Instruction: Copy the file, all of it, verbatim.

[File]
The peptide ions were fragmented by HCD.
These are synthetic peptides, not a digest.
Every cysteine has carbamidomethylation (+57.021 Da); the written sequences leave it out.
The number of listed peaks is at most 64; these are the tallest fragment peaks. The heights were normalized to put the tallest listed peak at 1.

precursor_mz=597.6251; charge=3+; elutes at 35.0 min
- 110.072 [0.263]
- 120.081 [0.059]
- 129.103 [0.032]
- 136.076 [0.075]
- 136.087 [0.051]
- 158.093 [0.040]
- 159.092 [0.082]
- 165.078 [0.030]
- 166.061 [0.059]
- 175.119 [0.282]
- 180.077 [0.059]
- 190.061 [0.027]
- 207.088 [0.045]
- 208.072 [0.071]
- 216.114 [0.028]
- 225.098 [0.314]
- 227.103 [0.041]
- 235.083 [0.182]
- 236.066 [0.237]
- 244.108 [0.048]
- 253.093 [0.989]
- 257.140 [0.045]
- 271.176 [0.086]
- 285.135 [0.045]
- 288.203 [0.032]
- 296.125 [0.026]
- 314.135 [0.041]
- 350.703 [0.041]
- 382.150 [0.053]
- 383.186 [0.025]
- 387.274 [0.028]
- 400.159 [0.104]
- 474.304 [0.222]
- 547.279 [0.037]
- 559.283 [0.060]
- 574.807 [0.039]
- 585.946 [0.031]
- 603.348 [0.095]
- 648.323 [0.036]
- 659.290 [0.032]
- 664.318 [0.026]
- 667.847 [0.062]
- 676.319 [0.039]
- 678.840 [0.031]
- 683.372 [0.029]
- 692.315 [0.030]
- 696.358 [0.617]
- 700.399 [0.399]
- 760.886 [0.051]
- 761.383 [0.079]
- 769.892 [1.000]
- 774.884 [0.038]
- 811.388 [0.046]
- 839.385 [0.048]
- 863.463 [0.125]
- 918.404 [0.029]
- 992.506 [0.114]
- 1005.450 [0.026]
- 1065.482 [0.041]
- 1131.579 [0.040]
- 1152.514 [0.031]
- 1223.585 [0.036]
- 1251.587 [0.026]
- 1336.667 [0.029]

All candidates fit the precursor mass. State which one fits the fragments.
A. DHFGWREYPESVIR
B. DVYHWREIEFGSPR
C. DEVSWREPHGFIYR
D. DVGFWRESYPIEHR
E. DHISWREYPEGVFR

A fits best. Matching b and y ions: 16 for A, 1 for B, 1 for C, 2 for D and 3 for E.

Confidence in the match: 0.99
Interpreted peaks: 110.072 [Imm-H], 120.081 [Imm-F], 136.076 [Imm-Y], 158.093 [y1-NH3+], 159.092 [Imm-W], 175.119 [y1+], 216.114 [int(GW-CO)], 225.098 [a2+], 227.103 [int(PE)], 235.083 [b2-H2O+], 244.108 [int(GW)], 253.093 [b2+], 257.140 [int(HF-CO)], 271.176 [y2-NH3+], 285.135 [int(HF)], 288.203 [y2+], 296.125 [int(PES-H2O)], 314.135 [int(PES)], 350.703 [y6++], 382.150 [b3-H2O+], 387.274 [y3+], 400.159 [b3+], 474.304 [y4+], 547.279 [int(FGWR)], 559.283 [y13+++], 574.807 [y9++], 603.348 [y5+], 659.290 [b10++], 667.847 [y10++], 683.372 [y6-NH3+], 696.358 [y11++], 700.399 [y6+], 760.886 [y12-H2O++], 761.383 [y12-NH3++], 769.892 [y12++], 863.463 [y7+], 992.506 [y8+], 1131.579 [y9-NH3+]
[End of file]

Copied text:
The peptide ions were fragmented by HCD.
These are synthetic peptides, not a digest.
Every cysteine has carbamidomethylation (+57.021 Da); the written sequences leave it out.
The number of listed peaks is at most 64; these are the tallest fragment peaks. The heights were normalized to put the tallest listed peak at 1.

precursor_mz=597.6251; charge=3+; elutes at 35.0 min
- 110.072 [0.263]
- 120.081 [0.059]
- 129.103 [0.032]
- 136.076 [0.075]
- 136.087 [0.051]
- 158.093 [0.040]
- 159.092 [0.082]
- 165.078 [0.030]
- 166.061 [0.059]
- 175.119 [0.282]
- 180.077 [0.059]
- 190.061 [0.027]
- 207.088 [0.045]
- 208.072 [0.071]
- 216.114 [0.028]
- 225.098 [0.314]
- 227.103 [0.041]
- 235.083 [0.182]
- 236.066 [0.237]
- 244.108 [0.048]
- 253.093 [0.989]
- 257.140 [0.045]
- 271.176 [0.086]
- 285.135 [0.045]
- 288.203 [0.032]
- 296.125 [0.026]
- 314.135 [0.041]
- 350.703 [0.041]
- 382.150 [0.053]
- 383.186 [0.025]
- 387.274 [0.028]
- 400.159 [0.104]
- 474.304 [0.222]
- 547.279 [0.037]
- 559.283 [0.060]
- 574.807 [0.039]
- 585.946 [0.031]
- 603.348 [0.095]
- 648.323 [0.036]
- 659.290 [0.032]
- 664.318 [0.026]
- 667.847 [0.062]
- 676.319 [0.039]
- 678.840 [0.031]
- 683.372 [0.029]
- 692.315 [0.030]
- 696.358 [0.617]
- 700.399 [0.399]
- 760.886 [0.051]
- 761.383 [0.079]
- 769.892 [1.000]
- 774.884 [0.038]
- 811.388 [0.046]
- 839.385 [0.048]
- 863.463 [0.125]
- 918.404 [0.029]
- 992.506 [0.114]
- 1005.450 [0.026]
- 1065.482 [0.041]
- 1131.579 [0.040]
- 1152.514 [0.031]
- 1223.585 [0.036]
- 1251.587 [0.026]
- 1336.667 [0.029]

All candidates fit the precursor mass. State which one fits the fragments.
A. DHFGWREYPESVIR
B. DVYHWREIEFGSPR
C. DEVSWREPHGFIYR
D. DVGFWRESYPIEHR
E. DHISWREYPEGVFR

A fits best. Matching b and y ions: 16 for A, 1 for B, 1 for C, 2 for D and 3 for E.

Confidence in the match: 0.99
Interpreted peaks: 110.072 [Imm-H], 120.081 [Imm-F], 136.076 [Imm-Y], 158.093 [y1-NH3+], 159.092 [Imm-W], 175.119 [y1+], 216.114 [int(GW-CO)], 225.098 [a2+], 227.103 [int(PE)], 235.083 [b2-H2O+], 244.108 [int(GW)], 253.093 [b2+], 257.140 [int(HF-CO)], 271.176 [y2-NH3+], 285.135 [int(HF)], 288.203 [y2+], 296.125 [int(PES-H2O)], 314.135 [int(PES)], 350.703 [y6++], 382.150 [b3-H2O+], 387.274 [y3+], 400.159 [b3+], 474.304 [y4+], 547.279 [int(FGWR)], 559.283 [y13+++], 574.807 [y9++], 603.348 [y5+], 659.290 [b10++], 667.847 [y10++], 683.372 [y6-NH3+], 696.358 [y11++], 700.399 [y6+], 760.886 [y12-H2O++], 761.383 [y12-NH3++], 769.892 [y12++], 863.463 [y7+], 992.506 [y8+], 1131.579 [y9-NH3+]